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For young entrepreneurs looking to invest in the meat industry of Nepal, Pig or Pork Industry can be a good option. Previously considered a taboo due to religious and cultural reasons, pork meat is becoming increasingly popular, especially among the youths. Pork industry has a huge market potential, which if tapped into can reap good benefits for investors.

Growing domestic demand
A report published by SAMARTH and Centre for Environmental and Agricultural Policy Research, Extension and Development (CEAPRED) in 2016 noted that demand of pork meat has been rising annually by 10% in Nepal. According to a newspaper source, in Pokhara alone, the number is as high as 30%.
Changing food habits and growing penchant for foods like sekuwa, pork chop, shredded pork etc. inside the valley and in other urban areas in Nepal have increased demands for pork and pork-related products. General income and consequently, spending capacity of Nepali consumers has also increased over the years, increasing their demand for protein-rich diet, which includes pork meat as well.
As we have become more globalized and have started incorporating international cuisines in our diet, demand for processed pork products like sausages, salami, bacon, etc. has also increased. Another major contributing factor in the rise of demand of processed products is tourist inflow.

 

Export potential
Along with domestic demand, pork products have tremendous export potential as well. Nepal’s immediate northern neighbor, China is the largest consumer of pork meat in the world and consumes around a quarter of global pork production. Consumption of pork meat may still be frowned upon in India, Nepal’s southern neighbor, but there are possibilities of export to Bhutan, Vietnam and Thailand. Nepali entrepreneurs have access to international markets that presently lie unexplored but have huge profit scopes.

Understanding Pork Production
To invest in the sector, it is crucial to first understand its salient features. Contemporary pork industry is largely characterized by scavenging or traditional model. Most pig farms are small in scale and many operate out of backyard of homes and restaurants. Majority of the pigs reared are indigenous and they are fed kitchen scraps and wastes. Feeding wastes to pigs is a cost-cutting measure for farmers since 75-80% of the total costs of pig rearing constitute of feeding cost. Feeding cost is also a major determining factor of profit and sustainability of pig farming.
However, this scenario is slowly changing. New businesses that have adopted systematic or more modern model of pig rearing are gradually springing up.
Figure 1 Value Chain of Pork Industry in Nepal (simplified version)

 

 

Challenges to growth
Despite demand, market potential and supply gap, the pork industry has not been able to flourish in Nepal. It is mired in several challenges and problems that need to be addressed for the industry to grow unhindered. Some challenges to growth of the industry are as follows:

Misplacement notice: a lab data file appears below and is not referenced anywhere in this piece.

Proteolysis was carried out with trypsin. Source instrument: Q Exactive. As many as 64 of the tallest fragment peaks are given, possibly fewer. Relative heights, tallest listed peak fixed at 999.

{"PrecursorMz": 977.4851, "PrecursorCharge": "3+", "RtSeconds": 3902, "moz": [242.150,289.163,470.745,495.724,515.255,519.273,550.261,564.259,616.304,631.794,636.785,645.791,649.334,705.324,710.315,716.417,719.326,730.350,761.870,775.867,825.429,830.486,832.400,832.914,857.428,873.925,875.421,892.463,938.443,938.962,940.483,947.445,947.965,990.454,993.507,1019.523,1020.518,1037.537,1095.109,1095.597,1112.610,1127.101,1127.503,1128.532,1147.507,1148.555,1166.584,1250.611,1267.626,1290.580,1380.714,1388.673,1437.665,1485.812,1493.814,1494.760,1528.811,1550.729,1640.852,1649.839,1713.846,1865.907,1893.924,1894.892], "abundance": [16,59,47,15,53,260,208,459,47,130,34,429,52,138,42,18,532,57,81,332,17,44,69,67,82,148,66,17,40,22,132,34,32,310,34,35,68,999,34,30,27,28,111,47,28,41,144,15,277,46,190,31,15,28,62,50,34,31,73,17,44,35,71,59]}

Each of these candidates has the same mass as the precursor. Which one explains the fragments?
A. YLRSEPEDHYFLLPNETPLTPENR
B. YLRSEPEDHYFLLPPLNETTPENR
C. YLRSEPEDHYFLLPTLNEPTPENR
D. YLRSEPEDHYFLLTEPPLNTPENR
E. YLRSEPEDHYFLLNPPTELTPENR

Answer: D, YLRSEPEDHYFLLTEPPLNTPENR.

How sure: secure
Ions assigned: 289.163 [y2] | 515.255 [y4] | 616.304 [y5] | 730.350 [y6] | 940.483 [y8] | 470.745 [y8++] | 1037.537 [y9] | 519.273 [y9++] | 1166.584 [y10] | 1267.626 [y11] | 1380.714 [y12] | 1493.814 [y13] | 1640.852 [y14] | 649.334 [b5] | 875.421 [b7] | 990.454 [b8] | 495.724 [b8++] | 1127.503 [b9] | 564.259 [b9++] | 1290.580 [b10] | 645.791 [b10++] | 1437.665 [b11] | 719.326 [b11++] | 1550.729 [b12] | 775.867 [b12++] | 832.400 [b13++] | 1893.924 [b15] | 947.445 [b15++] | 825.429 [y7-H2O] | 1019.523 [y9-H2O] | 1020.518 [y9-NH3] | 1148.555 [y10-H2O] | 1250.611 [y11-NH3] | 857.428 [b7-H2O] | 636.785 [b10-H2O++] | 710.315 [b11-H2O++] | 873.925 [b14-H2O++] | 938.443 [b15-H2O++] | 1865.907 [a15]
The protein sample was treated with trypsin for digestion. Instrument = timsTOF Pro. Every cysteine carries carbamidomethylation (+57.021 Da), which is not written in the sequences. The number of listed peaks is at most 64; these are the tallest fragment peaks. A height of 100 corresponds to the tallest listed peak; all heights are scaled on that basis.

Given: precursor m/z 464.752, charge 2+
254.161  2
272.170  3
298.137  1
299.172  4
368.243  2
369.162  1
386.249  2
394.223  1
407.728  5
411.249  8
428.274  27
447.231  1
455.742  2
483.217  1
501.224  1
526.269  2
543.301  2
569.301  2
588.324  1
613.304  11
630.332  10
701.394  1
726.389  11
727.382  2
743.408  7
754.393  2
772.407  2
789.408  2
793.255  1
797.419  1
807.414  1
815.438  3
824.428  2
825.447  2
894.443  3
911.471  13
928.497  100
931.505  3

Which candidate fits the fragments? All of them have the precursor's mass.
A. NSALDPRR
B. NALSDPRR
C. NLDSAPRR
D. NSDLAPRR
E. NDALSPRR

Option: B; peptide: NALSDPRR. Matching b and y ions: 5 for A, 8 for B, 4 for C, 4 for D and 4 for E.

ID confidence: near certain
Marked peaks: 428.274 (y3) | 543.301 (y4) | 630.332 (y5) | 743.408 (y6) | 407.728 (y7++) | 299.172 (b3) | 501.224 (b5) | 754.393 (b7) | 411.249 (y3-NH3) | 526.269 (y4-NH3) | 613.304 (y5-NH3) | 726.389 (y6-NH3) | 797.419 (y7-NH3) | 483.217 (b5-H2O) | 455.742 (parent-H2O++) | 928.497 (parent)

• There is a lack of clean slaughterhouses in Nepal. Most of the available slaughterhouses follow traditional slaughter methods. This deters both national and international buyers from buying pork products.
  • Current trend of feeding kitchen wastes to pigs reinforces people’s view that pork meat is unhygienic; this can also discourage them from including pork meat in their diet.
  • Similarly, there is common misconception among general consumers that swine flu is transmitted from pork products that further discourages them from consuming pork meat.
  • Even though acts and policies regulating the pork industry are in place i.e. Animal Slaughterhouse and Meat Inspection Act 1999 and Regulations 2001, there is minimal to no implementation.
  • There are Poor Market linkages along with unavailability of locally produced feed ingredients.
  • People are still reluctant to cook pork meat in their vicinity of homes, even though they consider it alright to eat it in restaurants.
  • Farmers, especially in the east, are complacent and do not want to adopt commercial models of farming.
  • There is limited number of meat-processing factories in Nepal that can fulfill the rising demand of processed pork products. According to the report by SAMARTH, there are only six meat processing industries in Nepal.

Opportunities and way forward
Nevertheless, there are several opportunities that entrepreneurs and investors can leverage on.

  • The number of quality conscious consumers is growing in Kathmandu Valley, especially in areas like Nakhipot, Jorpati, Koteshwor and Kalanki. New enterprises can leverage on this while marketing their products.
  • Feed-based commercial farming can easily be undertaken in Nepal. Moreover, required technical resources to do so are also readily available.
  • Government has initiated series of grants, subsidies and loans to support the country’s domestic pig farming. Various NGOs and donor agencies like World Bank and Asian Development Bank have also started various projects to construct new piggeries. In addition, Pig Entrepreneurs’ Association Nepal (PEAN) was formed three years back to address problems faced by entrepreneurs in the pork industry.

Additionally, to ensure that producers follow Good Husbandry and Good Manufacturing Practices, concerned government authorities can strongly implement ‘Slaughterhouse and Meat Inspection Act’. If producers adopt better practices in production and distribute their products through appropriate channels, the pork industry in Nepal can compete with other meat products in both the domestic and global market.

(This article was prepared with the help of report published by SAMARTH and CEAPRED and interview with the Value Chain Expert, Suhrid Chapagain. For more details, follow the link: http://bit.ly/2Bg8j1v)